|By Bob Weaver|
The coming of winter in Sunny Cal has been marked with high temperatures.
Such warming and lack of snow in recent years gives rise to tales of how winter use to be, recalling how winter "set-in" and stuck for the season.
The snow was deeper than I can remember on Thanksgiving Day in 1950, a historic snow well-remembered by the aging.
We went to the roadside in front of our house at Hur with a yardstick, sticking it downward for a measurement, to be lost in the snowdrift.
Snow was drifted against the house reaching the windows as the wind sweep the frigid air across the Hur hillsides. It was not fit for man or beast, and much time was spent rescuing animals from the field.
Two or three years earlier, when a blizzard swept across the village and out the Husk, two people froze to death inside Godfrey Fritz's barn.
The Hur Telephone Company's trunk line to Grantsville was broken by the heavy snow, and during the next several days groups of local men "walked the line" around the St. Paul ridge and down Pine Creek to restore service to the outside world.
Holly Kerby, Alva Bell and Hunkerin' Ed Cooper allowed me to tag along, trudging through drifts nearly over my head. It was so cold, even Hunkerin' Ed did not hunker to smoke his Camel cigarettes, he just kept going, taking small pieces of wire and a pair of pliers to make the re-connections.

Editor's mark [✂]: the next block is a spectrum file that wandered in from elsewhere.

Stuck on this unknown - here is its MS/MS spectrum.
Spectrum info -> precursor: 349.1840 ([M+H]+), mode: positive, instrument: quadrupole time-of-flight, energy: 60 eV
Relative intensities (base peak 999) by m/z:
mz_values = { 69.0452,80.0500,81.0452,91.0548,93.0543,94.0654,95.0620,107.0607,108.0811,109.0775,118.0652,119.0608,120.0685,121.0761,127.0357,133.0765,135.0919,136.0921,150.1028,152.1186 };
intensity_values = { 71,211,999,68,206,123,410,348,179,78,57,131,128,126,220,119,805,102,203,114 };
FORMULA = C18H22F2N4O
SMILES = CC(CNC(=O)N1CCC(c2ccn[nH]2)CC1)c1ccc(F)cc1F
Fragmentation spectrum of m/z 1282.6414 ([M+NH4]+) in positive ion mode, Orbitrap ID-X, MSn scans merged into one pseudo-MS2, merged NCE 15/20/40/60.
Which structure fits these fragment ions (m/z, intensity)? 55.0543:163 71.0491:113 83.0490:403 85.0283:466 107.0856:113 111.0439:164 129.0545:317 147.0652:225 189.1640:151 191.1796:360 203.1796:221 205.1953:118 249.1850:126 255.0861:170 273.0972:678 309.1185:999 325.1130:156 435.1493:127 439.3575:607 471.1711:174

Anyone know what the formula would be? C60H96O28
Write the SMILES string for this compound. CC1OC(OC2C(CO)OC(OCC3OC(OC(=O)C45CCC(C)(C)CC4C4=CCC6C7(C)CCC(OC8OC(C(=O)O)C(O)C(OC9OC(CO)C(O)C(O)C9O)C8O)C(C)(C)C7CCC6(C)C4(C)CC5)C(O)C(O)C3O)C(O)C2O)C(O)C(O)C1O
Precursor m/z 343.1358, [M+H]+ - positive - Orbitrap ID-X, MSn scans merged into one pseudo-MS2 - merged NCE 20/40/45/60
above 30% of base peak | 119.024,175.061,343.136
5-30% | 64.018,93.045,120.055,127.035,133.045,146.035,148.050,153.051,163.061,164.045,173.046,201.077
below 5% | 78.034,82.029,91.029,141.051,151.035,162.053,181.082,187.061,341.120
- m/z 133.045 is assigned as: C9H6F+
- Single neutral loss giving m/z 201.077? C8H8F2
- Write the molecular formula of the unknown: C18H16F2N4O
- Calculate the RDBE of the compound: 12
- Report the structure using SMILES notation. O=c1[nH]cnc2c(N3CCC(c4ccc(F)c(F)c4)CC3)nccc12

We all returned to my dad and mom's house to enjoy ham meat, biscuits and gravy, with lots of hot coffee.
It was in the 1950 snow that Leona Sturm, the switchboard operator at Hur, rang the long and two shorts to relay a message to my dad that Bud Whytsell down Rocksdale was very sick, probably having a heart attack.
My dad, Gifford Weaver, a long time employee of the State Road Commission and his brother-in-law, Ray Roach, hot-wired a road grader parked at Hur and started down snow laden Barnes Run toward Rocksdale, through fifteen foot drifts.
Bud Whytsell, who was 40 at the time, lived between Rocksdale and Richardson on the West Fork of the Little Kanawha, eight miles from the Village of Hur. Other State Road workers managed to get a doctor to the Whytsell residence and it was apparent he needed to be hospitalized.
Giff and Ray placed Bud on a farmer's sled, resting his stricken body on a mattress, well-bundled and warm. They pulled the sled several miles up Henry's Fork with the grader, pushing the snow back as they went.
Arriving at the Corder Bridge at U.S. 33-119, he was placed in an ambulance belonging to Hardman-Conrad Funeral Home and transported him to the DePue Hospital in Spencer. When the weather moderated, he was taken to a Charleston hospital.
The Jesse's Run News in The Calhoun Chronicle said a couple weeks later "Thanks to the state road men he got help. He finally got settled in Charleston and is now at home, much improved. We wish him a speedy recovery."
Charles "Bud" Whytsell, son of Edwin and Rettie Starcher Whytsell, died two years later in 1952.
He was the brother of our well-known pickers and singers "The Whytsell Boys," Wood and Randall, and Victor Gene, whose habitat was the West Fork Valley, all now deceased.
The Blizzard of 1950 has been recalled every year since its' happening, a memorable weather event.